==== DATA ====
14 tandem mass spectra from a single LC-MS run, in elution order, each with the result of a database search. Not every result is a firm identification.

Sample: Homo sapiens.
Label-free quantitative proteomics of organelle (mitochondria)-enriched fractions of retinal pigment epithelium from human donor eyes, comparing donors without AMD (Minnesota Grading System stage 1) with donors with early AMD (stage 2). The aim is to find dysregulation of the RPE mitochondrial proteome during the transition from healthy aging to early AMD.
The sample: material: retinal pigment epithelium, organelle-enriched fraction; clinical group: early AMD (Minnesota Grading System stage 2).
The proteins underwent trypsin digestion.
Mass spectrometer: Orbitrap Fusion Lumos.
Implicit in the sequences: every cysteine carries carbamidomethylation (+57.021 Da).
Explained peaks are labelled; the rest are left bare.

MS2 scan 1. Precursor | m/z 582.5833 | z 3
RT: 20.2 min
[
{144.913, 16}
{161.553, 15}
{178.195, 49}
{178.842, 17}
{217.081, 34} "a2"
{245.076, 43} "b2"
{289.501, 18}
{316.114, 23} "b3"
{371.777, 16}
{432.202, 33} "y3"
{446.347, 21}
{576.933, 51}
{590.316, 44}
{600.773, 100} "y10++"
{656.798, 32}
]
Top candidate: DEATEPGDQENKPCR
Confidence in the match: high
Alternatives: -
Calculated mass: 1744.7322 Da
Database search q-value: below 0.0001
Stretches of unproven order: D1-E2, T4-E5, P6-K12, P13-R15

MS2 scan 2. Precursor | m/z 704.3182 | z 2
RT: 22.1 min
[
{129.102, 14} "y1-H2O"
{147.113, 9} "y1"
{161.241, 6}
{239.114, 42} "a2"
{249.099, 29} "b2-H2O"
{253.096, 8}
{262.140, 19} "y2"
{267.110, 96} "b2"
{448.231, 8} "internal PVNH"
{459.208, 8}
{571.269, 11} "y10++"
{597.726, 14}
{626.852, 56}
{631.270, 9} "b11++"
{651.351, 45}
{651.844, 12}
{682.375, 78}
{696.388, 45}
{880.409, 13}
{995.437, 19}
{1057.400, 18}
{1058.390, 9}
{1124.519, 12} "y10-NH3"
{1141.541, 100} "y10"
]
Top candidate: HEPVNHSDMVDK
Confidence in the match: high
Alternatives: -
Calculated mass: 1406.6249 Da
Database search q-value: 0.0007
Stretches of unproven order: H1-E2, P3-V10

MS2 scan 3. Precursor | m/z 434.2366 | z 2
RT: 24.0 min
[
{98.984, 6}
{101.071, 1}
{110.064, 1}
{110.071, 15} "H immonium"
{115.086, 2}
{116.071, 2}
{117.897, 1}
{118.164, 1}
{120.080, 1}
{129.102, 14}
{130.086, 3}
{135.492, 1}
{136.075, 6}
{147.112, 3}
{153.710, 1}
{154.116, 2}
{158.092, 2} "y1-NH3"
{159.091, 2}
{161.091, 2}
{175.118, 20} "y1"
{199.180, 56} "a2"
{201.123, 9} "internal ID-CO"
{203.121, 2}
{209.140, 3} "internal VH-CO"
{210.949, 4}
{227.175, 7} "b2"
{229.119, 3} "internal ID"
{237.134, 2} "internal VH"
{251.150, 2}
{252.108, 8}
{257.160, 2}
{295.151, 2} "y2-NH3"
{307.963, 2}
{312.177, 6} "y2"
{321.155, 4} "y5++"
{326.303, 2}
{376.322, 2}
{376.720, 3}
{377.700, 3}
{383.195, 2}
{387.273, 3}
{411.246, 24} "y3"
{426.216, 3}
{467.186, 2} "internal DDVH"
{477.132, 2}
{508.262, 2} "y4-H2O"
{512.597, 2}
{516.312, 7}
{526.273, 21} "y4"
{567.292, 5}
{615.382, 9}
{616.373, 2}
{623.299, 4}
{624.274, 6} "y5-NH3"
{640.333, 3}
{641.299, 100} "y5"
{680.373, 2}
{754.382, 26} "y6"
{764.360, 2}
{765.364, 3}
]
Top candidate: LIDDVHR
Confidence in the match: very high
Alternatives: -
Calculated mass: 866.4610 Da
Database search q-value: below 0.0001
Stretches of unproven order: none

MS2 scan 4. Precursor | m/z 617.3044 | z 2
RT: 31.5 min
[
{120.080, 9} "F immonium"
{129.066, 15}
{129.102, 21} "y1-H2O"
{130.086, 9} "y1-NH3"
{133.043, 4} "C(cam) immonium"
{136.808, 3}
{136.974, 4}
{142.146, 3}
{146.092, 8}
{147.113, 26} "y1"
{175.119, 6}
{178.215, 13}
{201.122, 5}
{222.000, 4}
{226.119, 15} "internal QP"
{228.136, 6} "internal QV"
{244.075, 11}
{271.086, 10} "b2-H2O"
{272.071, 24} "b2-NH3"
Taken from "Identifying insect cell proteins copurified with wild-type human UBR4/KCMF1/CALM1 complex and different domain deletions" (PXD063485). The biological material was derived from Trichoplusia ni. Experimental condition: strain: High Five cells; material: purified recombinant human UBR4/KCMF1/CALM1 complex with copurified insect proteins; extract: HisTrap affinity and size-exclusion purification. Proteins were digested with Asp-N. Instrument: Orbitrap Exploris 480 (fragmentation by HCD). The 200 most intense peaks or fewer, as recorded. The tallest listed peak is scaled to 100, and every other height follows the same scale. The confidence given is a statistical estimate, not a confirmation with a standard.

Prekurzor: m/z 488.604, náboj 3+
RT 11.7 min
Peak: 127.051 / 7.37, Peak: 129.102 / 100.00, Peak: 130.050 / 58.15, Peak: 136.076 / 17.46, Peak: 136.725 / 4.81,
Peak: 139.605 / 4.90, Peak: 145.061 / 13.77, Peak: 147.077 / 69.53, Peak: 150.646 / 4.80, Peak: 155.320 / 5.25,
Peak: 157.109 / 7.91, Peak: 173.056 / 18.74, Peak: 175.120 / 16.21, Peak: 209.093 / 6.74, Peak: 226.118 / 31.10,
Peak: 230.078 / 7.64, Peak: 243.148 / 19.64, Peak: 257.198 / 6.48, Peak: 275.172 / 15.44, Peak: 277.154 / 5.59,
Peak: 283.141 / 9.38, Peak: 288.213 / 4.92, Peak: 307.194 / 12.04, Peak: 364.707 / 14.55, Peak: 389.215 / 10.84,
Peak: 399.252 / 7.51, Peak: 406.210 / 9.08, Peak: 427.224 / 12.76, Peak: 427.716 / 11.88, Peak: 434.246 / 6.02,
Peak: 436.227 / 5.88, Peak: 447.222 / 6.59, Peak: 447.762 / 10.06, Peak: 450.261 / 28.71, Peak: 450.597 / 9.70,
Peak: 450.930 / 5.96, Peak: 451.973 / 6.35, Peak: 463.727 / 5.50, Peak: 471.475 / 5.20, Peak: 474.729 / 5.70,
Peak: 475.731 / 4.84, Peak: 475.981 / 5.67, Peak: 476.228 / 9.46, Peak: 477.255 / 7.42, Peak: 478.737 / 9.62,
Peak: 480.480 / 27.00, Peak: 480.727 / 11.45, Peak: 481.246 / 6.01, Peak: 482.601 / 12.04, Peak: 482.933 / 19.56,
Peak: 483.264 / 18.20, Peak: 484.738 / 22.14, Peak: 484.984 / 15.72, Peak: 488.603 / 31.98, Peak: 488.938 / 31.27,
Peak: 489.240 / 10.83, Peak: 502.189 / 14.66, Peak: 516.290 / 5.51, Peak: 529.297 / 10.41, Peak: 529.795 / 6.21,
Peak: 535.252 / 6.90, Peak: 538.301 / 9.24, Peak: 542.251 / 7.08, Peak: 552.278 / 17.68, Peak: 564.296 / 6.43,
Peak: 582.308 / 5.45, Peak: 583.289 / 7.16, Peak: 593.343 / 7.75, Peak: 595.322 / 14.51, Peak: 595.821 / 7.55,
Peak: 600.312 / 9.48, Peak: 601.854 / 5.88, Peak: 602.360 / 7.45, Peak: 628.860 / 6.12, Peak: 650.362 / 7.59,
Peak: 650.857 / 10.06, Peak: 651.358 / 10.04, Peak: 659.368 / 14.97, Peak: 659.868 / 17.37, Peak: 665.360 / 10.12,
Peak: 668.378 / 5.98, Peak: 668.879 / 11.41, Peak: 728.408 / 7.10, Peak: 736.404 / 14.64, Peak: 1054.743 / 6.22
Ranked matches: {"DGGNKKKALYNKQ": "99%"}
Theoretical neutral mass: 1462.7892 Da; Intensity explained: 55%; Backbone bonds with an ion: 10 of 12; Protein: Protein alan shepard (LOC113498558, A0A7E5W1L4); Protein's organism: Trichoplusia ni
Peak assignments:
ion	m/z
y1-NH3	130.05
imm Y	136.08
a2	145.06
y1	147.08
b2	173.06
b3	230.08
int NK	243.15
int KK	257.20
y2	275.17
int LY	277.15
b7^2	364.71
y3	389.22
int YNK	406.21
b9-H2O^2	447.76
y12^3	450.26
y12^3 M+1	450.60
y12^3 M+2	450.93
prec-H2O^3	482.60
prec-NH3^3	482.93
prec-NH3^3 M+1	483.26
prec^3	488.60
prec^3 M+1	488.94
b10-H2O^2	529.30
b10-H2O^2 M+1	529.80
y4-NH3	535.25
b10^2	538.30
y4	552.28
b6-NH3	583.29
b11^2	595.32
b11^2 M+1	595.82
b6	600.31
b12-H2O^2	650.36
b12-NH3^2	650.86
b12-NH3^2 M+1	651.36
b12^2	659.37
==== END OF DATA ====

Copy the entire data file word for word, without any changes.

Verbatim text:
14 tandem mass spectra from a single LC-MS run, in elution order, each with the result of a database search. Not every result is a firm identification.

Sample: Homo sapiens.
Label-free quantitative proteomics of organelle (mitochondria)-enriched fractions of retinal pigment epithelium from human donor eyes, comparing donors without AMD (Minnesota Grading System stage 1) with donors with early AMD (stage 2). The aim is to find dysregulation of the RPE mitochondrial proteome during the transition from healthy aging to early AMD.
The sample: material: retinal pigment epithelium, organelle-enriched fraction; clinical group: early AMD (Minnesota Grading System stage 2).
The proteins underwent trypsin digestion.
Mass spectrometer: Orbitrap Fusion Lumos.
Implicit in the sequences: every cysteine carries carbamidomethylation (+57.021 Da).
Explained peaks are labelled; the rest are left bare.

MS2 scan 1. Precursor | m/z 582.5833 | z 3
RT: 20.2 min
[
{144.913, 16}
{161.553, 15}
{178.195, 49}
{178.842, 17}
{217.081, 34} "a2"
{245.076, 43} "b2"
{289.501, 18}
{316.114, 23} "b3"
{371.777, 16}
{432.202, 33} "y3"
{446.347, 21}
{576.933, 51}
{590.316, 44}
{600.773, 100} "y10++"
{656.798, 32}
]
Top candidate: DEATEPGDQENKPCR
Confidence in the match: high
Alternatives: -
Calculated mass: 1744.7322 Da
Database search q-value: below 0.0001
Stretches of unproven order: D1-E2, T4-E5, P6-K12, P13-R15

MS2 scan 2. Precursor | m/z 704.3182 | z 2
RT: 22.1 min
[
{129.102, 14} "y1-H2O"
{147.113, 9} "y1"
{161.241, 6}
{239.114, 42} "a2"
{249.099, 29} "b2-H2O"
{253.096, 8}
{262.140, 19} "y2"
{267.110, 96} "b2"
{448.231, 8} "internal PVNH"
{459.208, 8}
{571.269, 11} "y10++"
{597.726, 14}
{626.852, 56}
{631.270, 9} "b11++"
{651.351, 45}
{651.844, 12}
{682.375, 78}
{696.388, 45}
{880.409, 13}
{995.437, 19}
{1057.400, 18}
{1058.390, 9}
{1124.519, 12} "y10-NH3"
{1141.541, 100} "y10"
]
Top candidate: HEPVNHSDMVDK
Confidence in the match: high
Alternatives: -
Calculated mass: 1406.6249 Da
Database search q-value: 0.0007
Stretches of unproven order: H1-E2, P3-V10

MS2 scan 3. Precursor | m/z 434.2366 | z 2
RT: 24.0 min
[
{98.984, 6}
{101.071, 1}
{110.064, 1}
{110.071, 15} "H immonium"
{115.086, 2}
{116.071, 2}
{117.897, 1}
{118.164, 1}
{120.080, 1}
{129.102, 14}
{130.086, 3}
{135.492, 1}
{136.075, 6}
{147.112, 3}
{153.710, 1}
{154.116, 2}
{158.092, 2} "y1-NH3"
{159.091, 2}
{161.091, 2}
{175.118, 20} "y1"
{199.180, 56} "a2"
{201.123, 9} "internal ID-CO"
{203.121, 2}
{209.140, 3} "internal VH-CO"
{210.949, 4}
{227.175, 7} "b2"
{229.119, 3} "internal ID"
{237.134, 2} "internal VH"
{251.150, 2}
{252.108, 8}
{257.160, 2}
{295.151, 2} "y2-NH3"
{307.963, 2}
{312.177, 6} "y2"
{321.155, 4} "y5++"
{326.303, 2}
{376.322, 2}
{376.720, 3}
{377.700, 3}
{383.195, 2}
{387.273, 3}
{411.246, 24} "y3"
{426.216, 3}
{467.186, 2} "internal DDVH"
{477.132, 2}
{508.262, 2} "y4-H2O"
{512.597, 2}
{516.312, 7}
{526.273, 21} "y4"
{567.292, 5}
{615.382, 9}
{616.373, 2}
{623.299, 4}
{624.274, 6} "y5-NH3"
{640.333, 3}
{641.299, 100} "y5"
{680.373, 2}
{754.382, 26} "y6"
{764.360, 2}
{765.364, 3}
]
Top candidate: LIDDVHR
Confidence in the match: very high
Alternatives: -
Calculated mass: 866.4610 Da
Database search q-value: below 0.0001
Stretches of unproven order: none

MS2 scan 4. Precursor | m/z 617.3044 | z 2
RT: 31.5 min
[
{120.080, 9} "F immonium"
{129.066, 15}
{129.102, 21} "y1-H2O"
{130.086, 9} "y1-NH3"
{133.043, 4} "C(cam) immonium"
{136.808, 3}
{136.974, 4}
{142.146, 3}
{146.092, 8}
{147.113, 26} "y1"
{175.119, 6}
{178.215, 13}
{201.122, 5}
{222.000, 4}
{226.119, 15} "internal QP"
{228.136, 6} "internal QV"
{244.075, 11}
{271.086, 10} "b2-H2O"
{272.071, 24} "b2-NH3"
Taken from "Identifying insect cell proteins copurified with wild-type human UBR4/KCMF1/CALM1 complex and different domain deletions" (PXD063485). The biological material was derived from Trichoplusia ni. Experimental condition: strain: High Five cells; material: purified recombinant human UBR4/KCMF1/CALM1 complex with copurified insect proteins; extract: HisTrap affinity and size-exclusion purification. Proteins were digested with Asp-N. Instrument: Orbitrap Exploris 480 (fragmentation by HCD). The 200 most intense peaks or fewer, as recorded. The tallest listed peak is scaled to 100, and every other height follows the same scale. The confidence given is a statistical estimate, not a confirmation with a standard.

Prekurzor: m/z 488.604, náboj 3+
RT 11.7 min
Peak: 127.051 / 7.37, Peak: 129.102 / 100.00, Peak: 130.050 / 58.15, Peak: 136.076 / 17.46, Peak: 136.725 / 4.81,
Peak: 139.605 / 4.90, Peak: 145.061 / 13.77, Peak: 147.077 / 69.53, Peak: 150.646 / 4.80, Peak: 155.320 / 5.25,
Peak: 157.109 / 7.91, Peak: 173.056 / 18.74, Peak: 175.120 / 16.21, Peak: 209.093 / 6.74, Peak: 226.118 / 31.10,
Peak: 230.078 / 7.64, Peak: 243.148 / 19.64, Peak: 257.198 / 6.48, Peak: 275.172 / 15.44, Peak: 277.154 / 5.59,
Peak: 283.141 / 9.38, Peak: 288.213 / 4.92, Peak: 307.194 / 12.04, Peak: 364.707 / 14.55, Peak: 389.215 / 10.84,
Peak: 399.252 / 7.51, Peak: 406.210 / 9.08, Peak: 427.224 / 12.76, Peak: 427.716 / 11.88, Peak: 434.246 / 6.02,
Peak: 436.227 / 5.88, Peak: 447.222 / 6.59, Peak: 447.762 / 10.06, Peak: 450.261 / 28.71, Peak: 450.597 / 9.70,
Peak: 450.930 / 5.96, Peak: 451.973 / 6.35, Peak: 463.727 / 5.50, Peak: 471.475 / 5.20, Peak: 474.729 / 5.70,
Peak: 475.731 / 4.84, Peak: 475.981 / 5.67, Peak: 476.228 / 9.46, Peak: 477.255 / 7.42, Peak: 478.737 / 9.62,
Peak: 480.480 / 27.00, Peak: 480.727 / 11.45, Peak: 481.246 / 6.01, Peak: 482.601 / 12.04, Peak: 482.933 / 19.56,
Peak: 483.264 / 18.20, Peak: 484.738 / 22.14, Peak: 484.984 / 15.72, Peak: 488.603 / 31.98, Peak: 488.938 / 31.27,
Peak: 489.240 / 10.83, Peak: 502.189 / 14.66, Peak: 516.290 / 5.51, Peak: 529.297 / 10.41, Peak: 529.795 / 6.21,
Peak: 535.252 / 6.90, Peak: 538.301 / 9.24, Peak: 542.251 / 7.08, Peak: 552.278 / 17.68, Peak: 564.296 / 6.43,
Peak: 582.308 / 5.45, Peak: 583.289 / 7.16, Peak: 593.343 / 7.75, Peak: 595.322 / 14.51, Peak: 595.821 / 7.55,
Peak: 600.312 / 9.48, Peak: 601.854 / 5.88, Peak: 602.360 / 7.45, Peak: 628.860 / 6.12, Peak: 650.362 / 7.59,
Peak: 650.857 / 10.06, Peak: 651.358 / 10.04, Peak: 659.368 / 14.97, Peak: 659.868 / 17.37, Peak: 665.360 / 10.12,
Peak: 668.378 / 5.98, Peak: 668.879 / 11.41, Peak: 728.408 / 7.10, Peak: 736.404 / 14.64, Peak: 1054.743 / 6.22
Ranked matches: {"DGGNKKKALYNKQ": "99%"}
Theoretical neutral mass: 1462.7892 Da; Intensity explained: 55%; Backbone bonds with an ion: 10 of 12; Protein: Protein alan shepard (LOC113498558, A0A7E5W1L4); Protein's organism: Trichoplusia ni
Peak assignments:
ion	m/z
y1-NH3	130.05
imm Y	136.08
a2	145.06
y1	147.08
b2	173.06
b3	230.08
int NK	243.15
int KK	257.20
y2	275.17
int LY	277.15
b7^2	364.71
y3	389.22
int YNK	406.21
b9-H2O^2	447.76
y12^3	450.26
y12^3 M+1	450.60
y12^3 M+2	450.93
prec-H2O^3	482.60
prec-NH3^3	482.93
prec-NH3^3 M+1	483.26
prec^3	488.60
prec^3 M+1	488.94
b10-H2O^2	529.30
b10-H2O^2 M+1	529.80
y4-NH3	535.25
b10^2	538.30
y4	552.28
b6-NH3	583.29
b11^2	595.32
b11^2 M+1	595.82
b6	600.31
b12-H2O^2	650.36
b12-NH3^2	650.86
b12-NH3^2 M+1	651.36
b12^2	659.37